We are a relatively small school, 370 students and 90 teachers, where we call each other by our first name. We always say hi as we pass on walkways between classes. We think we know each other. But how often do we merely assign an identity to others based on a first impression of their outward projection of self? He’s a soccer player. She’s a hockey girl. Oh, he’s a drama guy. A gamer. A skier.
In the hurried pace of life, both at Proctor and in society as a whole, it is far easier to simplistically place others into predetermined, conventional identity boxes. It allows us to easily make sense of those with whom we come into contact daily, lets us organize the complex social webs we are expected to navigate. And then weekends like this happen and we realize how foolish we are to confine another's identity to that which we can see.
Throughout Friday evening’s Art Show and Vocal & Dance performance, we saw new layers to our peers’ identities, layers we never knew existed, or were simply too rushed to see. The visual art on display was breathtaking; paintings, sketches, photography, metal sculpture, finely engineered metal pieces, textiles, furniture we would all love to display in our own homes. The dancing (by beginners and experienced dancers alike) was beautiful. The vocal performances stunning.
Saturday’s Jazz/Rock Performance was equally impressive as the depth of talent on stage wowed the packed Wise Center. The vocals complemented the instrumentals, each performer building on each other while contributing to the whole. Isn’t that what we each seek to do in a community like Proctor? Play our role to the best of our ability, while making those around us better than they would otherwise be?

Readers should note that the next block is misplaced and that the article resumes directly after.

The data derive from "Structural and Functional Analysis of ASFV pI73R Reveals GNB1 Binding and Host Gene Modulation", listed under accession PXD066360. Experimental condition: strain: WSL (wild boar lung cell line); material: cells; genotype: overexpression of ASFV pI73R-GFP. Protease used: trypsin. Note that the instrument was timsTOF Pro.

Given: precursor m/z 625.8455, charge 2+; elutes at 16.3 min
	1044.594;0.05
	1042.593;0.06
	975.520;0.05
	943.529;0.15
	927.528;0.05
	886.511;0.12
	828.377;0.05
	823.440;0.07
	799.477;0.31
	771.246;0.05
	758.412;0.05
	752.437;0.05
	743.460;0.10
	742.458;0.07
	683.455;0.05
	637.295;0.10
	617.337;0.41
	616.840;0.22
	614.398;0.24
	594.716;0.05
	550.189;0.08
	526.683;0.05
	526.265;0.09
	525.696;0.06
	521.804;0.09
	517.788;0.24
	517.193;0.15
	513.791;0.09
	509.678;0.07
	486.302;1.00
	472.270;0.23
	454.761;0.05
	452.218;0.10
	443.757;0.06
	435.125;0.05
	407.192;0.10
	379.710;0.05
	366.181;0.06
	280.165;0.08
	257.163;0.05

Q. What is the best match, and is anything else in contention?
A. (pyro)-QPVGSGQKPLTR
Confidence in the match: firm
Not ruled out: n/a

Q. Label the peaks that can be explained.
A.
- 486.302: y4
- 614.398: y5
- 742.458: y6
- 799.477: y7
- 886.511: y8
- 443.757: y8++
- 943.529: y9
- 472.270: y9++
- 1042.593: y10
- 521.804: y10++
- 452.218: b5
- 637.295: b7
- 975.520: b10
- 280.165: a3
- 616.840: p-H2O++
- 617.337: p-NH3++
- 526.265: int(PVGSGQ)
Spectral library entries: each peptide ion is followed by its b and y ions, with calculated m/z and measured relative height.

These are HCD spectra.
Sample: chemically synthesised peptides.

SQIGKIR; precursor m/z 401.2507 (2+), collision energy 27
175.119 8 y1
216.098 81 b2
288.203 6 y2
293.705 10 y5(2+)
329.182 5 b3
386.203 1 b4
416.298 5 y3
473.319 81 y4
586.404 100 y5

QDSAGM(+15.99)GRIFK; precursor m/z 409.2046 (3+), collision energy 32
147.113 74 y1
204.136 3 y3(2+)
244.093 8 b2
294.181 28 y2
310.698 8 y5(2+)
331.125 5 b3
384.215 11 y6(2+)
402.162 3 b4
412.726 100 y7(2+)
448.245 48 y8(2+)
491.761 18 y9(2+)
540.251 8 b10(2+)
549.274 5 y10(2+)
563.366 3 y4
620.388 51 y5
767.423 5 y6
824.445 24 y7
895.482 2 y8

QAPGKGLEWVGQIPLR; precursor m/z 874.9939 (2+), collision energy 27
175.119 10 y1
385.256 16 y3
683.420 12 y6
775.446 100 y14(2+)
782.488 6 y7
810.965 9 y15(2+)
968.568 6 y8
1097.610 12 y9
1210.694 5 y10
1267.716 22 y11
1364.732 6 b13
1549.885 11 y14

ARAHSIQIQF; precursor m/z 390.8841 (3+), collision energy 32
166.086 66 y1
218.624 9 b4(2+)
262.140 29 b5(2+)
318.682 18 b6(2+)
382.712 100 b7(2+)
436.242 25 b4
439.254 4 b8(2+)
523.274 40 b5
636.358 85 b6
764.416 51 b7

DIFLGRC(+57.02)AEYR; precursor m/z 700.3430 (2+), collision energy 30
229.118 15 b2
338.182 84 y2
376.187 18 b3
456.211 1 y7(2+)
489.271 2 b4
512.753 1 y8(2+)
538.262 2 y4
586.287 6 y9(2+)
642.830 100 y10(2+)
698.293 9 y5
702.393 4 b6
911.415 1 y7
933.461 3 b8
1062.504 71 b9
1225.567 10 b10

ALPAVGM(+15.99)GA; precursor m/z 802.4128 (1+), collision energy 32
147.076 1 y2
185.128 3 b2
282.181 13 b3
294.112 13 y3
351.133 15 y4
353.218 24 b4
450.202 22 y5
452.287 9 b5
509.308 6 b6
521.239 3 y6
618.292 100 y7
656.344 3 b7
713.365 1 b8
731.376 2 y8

Midway through the summer I shared a piece called Generalization vs Specialization: Understanding the Boarding School Model (read it HERE) in which I share the belief that schools like Proctor can only thrive when we encourage students to pursue multiple disciplines and we avoid specialization. One passage seems especially relevant this weekend:
At Proctor we believe in generalization, in Epstein’s concept of range, and yet we continually encounter specialization as we seek to offer breadth and depth of opportunity in equal proportions. Our entire educational model is designed to expose students to new opportunities: art classes, sports, off-campus programs, academic courses. At the same time, we want to provide opportunities for students to dive deep into their passions when appropriate. Over the past decade, we’ve seen this tension between generalization and specialization grow. Students want to play club sports out of season. Talented artists want to develop their talent all three terms. A demand for specialized coaches and instructors across all academic and non-academic program threatens the small boarding school model of talented faculty whose professional experiences trend toward range instead of specialization. The pursuit of passions is a good thing, but we must never allow our focus on one passion stand in the way of our discovery of another.
A quick cross reference of the names of those involved in Friday and Saturday night’s art festivities with our athletic rosters is proof we are trending in the right direction with regard to generalization instead of specialization, and we are a better community for it. Thank you to everyone who made this weekend’s celebration of the arts at Proctor such a powerful reminder of how deep our identities can, and should, be.